CHILD 44 Review

Child 44 is a movie that seems to want to be one thing, but doesn't know how to be that thing. It has ideas of how to be this grand period piece/spy thriller yet it isn't sure how to convey the inherently intriguing story it is dealing with. There aren't necessarily too many facets occurring or even a lack of focus, it's simply put: a script issue in that the gripping story wasn't told in the most gripping of ways. It is actually somewhat impressive that what was seemingly used as the shooting script was able to make it to that stage in the first place. If the film I saw was taken directly from the screenplay, and it's highly unlikely there was any improv on this set, then one would imagine it would come to light pretty obviously that there were some major structural problems that needed to be reassessed. Instead, director Daniel Espinosa (Safe House) and his exceptionally talented cast drift through this somber and distinctly cold film without seeming to notice that the pieces weren't congruent. There could be any number of reasons Espinosa and his crew didn't take note of these shortcomings while in the midst of shooting as I imagine there is a great pressure to get things done in a certain amount of time and under budget, but while something should have come of this in the editing room (where many directors admit the a film is truly made) the major issues still come back around to point their fingers at the script. Based on what the final product delivered this was more like the second draft of a screenplay rather than one further down the road, one that was able to find its voice and emphasis on particular themes. Adapted from a novel by Tom Rob Smith and written for the screen by Richard Price (who hasn't written a feature since 2006 and has tellingly worked more in television) the editors were unable to craft a slimmer film from the footage that was shot because each moment admittedly relies on a detail in the previous scene to move forward despite the two halves of the film feeling completely disconnected.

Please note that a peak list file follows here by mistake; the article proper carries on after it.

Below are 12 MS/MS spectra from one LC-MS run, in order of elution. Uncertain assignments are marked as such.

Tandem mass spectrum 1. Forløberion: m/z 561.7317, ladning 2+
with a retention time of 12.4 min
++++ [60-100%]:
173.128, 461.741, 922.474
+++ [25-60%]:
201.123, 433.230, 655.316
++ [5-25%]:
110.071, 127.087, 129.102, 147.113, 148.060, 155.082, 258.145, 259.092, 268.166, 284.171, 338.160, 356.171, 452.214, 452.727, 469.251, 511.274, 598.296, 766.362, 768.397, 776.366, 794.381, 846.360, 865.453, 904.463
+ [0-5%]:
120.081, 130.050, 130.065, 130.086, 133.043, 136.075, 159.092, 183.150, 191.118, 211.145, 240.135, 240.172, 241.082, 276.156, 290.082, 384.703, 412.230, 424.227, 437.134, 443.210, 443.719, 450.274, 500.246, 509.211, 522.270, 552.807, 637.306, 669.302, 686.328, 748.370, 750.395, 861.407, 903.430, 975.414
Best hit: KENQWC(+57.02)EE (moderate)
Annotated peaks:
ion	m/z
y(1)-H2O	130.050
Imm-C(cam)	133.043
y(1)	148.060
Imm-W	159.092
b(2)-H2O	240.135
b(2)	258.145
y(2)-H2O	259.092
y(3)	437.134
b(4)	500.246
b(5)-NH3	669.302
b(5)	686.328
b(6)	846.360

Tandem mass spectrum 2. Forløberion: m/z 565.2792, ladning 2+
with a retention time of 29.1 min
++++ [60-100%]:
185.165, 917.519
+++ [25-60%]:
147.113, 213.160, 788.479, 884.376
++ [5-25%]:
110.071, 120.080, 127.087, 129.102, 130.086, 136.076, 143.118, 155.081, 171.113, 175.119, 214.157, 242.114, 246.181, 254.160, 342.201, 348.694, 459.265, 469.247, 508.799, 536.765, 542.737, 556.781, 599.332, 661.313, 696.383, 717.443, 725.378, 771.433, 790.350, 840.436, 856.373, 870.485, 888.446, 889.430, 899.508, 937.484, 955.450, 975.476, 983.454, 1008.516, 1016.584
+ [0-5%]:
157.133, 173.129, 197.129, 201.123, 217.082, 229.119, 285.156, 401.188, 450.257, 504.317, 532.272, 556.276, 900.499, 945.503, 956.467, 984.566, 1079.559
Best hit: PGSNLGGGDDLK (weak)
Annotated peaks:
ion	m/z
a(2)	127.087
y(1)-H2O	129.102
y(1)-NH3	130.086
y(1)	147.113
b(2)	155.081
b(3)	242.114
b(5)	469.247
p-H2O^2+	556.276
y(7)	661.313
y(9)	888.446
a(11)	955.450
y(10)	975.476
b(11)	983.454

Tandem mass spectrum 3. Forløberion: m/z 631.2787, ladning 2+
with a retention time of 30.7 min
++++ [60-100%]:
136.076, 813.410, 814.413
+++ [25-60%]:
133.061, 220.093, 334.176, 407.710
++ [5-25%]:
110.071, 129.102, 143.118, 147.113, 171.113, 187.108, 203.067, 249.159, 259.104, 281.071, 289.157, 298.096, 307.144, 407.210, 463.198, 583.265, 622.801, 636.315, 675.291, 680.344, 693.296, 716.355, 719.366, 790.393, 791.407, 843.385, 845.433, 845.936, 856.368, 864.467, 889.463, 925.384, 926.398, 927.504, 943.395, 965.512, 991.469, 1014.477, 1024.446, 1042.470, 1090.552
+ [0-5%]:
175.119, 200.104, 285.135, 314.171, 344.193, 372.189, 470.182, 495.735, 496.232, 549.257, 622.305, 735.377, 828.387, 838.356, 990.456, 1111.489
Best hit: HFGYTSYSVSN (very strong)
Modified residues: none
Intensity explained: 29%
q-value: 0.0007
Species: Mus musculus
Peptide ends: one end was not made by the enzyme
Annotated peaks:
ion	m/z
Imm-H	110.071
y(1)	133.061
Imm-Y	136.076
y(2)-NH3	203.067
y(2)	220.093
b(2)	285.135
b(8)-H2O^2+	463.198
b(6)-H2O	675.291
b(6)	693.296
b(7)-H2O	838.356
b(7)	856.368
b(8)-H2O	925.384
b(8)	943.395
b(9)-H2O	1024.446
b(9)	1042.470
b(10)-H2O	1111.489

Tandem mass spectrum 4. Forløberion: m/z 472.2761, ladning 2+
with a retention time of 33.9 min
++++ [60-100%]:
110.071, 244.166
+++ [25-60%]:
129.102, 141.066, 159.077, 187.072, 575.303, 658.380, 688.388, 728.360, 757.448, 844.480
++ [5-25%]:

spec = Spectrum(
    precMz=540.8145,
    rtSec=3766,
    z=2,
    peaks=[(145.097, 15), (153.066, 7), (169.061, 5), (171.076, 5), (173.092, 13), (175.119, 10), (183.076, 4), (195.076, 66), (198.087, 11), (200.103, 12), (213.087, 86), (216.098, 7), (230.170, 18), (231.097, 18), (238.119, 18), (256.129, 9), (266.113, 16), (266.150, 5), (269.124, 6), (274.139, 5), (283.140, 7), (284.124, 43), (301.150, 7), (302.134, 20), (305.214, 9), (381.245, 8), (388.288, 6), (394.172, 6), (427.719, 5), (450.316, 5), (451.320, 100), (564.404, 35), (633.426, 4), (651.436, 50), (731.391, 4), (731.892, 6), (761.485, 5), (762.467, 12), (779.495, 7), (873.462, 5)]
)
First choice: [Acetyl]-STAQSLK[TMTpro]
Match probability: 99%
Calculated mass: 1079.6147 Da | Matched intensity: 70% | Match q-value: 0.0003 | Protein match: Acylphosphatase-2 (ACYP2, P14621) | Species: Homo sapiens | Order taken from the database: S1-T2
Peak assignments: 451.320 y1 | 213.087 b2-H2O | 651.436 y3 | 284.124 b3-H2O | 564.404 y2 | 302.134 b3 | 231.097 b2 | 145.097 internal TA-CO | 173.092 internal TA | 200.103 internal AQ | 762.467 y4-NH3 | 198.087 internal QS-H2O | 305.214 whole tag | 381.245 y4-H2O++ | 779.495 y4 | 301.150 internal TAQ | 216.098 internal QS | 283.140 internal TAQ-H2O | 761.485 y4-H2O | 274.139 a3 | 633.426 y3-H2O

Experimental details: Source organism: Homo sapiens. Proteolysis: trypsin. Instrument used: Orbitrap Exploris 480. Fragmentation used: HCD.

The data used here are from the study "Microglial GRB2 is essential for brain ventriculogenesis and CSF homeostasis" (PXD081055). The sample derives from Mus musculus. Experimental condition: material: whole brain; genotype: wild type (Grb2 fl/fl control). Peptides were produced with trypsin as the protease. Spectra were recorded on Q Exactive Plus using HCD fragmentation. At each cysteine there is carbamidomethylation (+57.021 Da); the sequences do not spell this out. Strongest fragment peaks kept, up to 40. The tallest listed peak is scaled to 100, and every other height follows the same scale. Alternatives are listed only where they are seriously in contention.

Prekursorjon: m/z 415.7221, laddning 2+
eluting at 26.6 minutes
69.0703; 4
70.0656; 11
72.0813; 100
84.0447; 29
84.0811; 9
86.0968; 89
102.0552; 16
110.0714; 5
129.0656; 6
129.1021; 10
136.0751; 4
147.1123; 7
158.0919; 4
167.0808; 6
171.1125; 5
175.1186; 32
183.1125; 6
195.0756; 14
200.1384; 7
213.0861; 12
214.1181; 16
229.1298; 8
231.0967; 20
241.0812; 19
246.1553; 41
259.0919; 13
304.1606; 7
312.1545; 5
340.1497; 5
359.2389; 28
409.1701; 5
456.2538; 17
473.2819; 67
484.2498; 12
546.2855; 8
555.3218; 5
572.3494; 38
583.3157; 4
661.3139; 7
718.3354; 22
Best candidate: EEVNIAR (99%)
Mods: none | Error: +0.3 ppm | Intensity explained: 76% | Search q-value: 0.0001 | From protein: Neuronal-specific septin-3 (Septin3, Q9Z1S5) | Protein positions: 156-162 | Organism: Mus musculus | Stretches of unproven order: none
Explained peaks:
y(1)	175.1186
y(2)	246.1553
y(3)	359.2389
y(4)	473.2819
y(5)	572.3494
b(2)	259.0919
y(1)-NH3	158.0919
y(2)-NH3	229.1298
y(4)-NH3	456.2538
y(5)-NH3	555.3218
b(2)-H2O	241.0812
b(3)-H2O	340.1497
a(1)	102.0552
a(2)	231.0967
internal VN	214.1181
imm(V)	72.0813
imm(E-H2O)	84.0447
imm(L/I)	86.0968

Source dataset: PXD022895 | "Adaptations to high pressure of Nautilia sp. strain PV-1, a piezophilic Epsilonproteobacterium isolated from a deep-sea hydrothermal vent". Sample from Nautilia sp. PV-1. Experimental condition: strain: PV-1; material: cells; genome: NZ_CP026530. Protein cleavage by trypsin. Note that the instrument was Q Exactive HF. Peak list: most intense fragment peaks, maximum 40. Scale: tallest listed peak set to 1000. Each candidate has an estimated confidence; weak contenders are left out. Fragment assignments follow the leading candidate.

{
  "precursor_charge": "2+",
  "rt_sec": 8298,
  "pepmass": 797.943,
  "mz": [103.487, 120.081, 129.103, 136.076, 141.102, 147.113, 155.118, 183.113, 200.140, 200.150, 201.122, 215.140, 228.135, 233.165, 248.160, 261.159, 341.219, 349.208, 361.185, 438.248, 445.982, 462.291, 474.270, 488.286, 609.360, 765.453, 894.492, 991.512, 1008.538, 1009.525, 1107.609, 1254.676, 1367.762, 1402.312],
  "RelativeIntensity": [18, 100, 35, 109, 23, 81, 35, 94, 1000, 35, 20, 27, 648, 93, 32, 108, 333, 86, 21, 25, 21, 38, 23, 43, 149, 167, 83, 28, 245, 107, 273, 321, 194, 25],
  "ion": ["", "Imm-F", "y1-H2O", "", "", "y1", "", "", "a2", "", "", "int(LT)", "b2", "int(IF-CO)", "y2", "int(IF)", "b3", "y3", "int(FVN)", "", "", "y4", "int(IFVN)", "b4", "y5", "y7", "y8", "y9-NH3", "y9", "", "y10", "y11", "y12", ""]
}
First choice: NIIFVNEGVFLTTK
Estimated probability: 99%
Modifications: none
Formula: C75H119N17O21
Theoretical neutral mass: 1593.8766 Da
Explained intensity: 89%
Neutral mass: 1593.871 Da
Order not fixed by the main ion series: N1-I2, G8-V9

Raisa (Noomi Rapace) and Leo Demidov (Tom Hardy) face a crisis of conscience in Child 44.